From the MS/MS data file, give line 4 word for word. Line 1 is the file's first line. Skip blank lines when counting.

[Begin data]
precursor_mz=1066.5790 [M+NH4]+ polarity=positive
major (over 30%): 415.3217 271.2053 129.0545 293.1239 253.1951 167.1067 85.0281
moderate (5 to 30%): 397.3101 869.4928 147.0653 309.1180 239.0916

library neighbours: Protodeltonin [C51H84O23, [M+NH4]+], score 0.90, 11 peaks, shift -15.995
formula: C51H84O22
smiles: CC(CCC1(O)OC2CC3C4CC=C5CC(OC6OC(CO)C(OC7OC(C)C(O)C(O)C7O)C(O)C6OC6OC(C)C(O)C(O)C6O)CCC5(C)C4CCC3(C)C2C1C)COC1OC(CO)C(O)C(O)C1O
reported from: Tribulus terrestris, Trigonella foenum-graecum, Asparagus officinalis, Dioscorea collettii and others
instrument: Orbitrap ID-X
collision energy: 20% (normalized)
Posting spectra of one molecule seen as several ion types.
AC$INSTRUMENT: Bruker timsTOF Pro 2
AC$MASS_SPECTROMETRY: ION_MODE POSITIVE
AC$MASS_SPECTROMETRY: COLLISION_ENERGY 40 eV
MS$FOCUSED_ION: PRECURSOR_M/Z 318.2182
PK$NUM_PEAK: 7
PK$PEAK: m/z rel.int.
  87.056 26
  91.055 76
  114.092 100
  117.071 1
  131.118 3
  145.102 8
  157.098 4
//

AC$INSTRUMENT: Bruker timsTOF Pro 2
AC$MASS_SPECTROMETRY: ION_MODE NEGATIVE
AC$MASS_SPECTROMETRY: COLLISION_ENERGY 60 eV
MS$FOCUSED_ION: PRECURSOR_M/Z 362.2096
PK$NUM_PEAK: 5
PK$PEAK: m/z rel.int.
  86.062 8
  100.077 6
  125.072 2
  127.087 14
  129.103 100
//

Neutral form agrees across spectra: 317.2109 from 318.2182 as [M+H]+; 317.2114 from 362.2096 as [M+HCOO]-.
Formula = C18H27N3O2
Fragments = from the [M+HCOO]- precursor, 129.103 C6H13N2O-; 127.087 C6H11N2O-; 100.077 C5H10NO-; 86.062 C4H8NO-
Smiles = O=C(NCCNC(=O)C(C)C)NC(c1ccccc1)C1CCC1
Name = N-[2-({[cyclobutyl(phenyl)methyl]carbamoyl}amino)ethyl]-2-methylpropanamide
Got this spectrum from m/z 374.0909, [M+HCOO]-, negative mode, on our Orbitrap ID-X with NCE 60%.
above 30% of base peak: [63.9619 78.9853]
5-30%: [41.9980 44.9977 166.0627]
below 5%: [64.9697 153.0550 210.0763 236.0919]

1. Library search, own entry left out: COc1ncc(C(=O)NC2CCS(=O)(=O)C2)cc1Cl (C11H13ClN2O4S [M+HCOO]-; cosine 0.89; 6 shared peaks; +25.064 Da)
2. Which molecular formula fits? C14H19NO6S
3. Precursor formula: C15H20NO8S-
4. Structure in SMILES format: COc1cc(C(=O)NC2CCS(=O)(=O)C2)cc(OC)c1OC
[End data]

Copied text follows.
library neighbours: Protodeltonin [C51H84O23, [M+NH4]+], score 0.90, 11 peaks, shift -15.995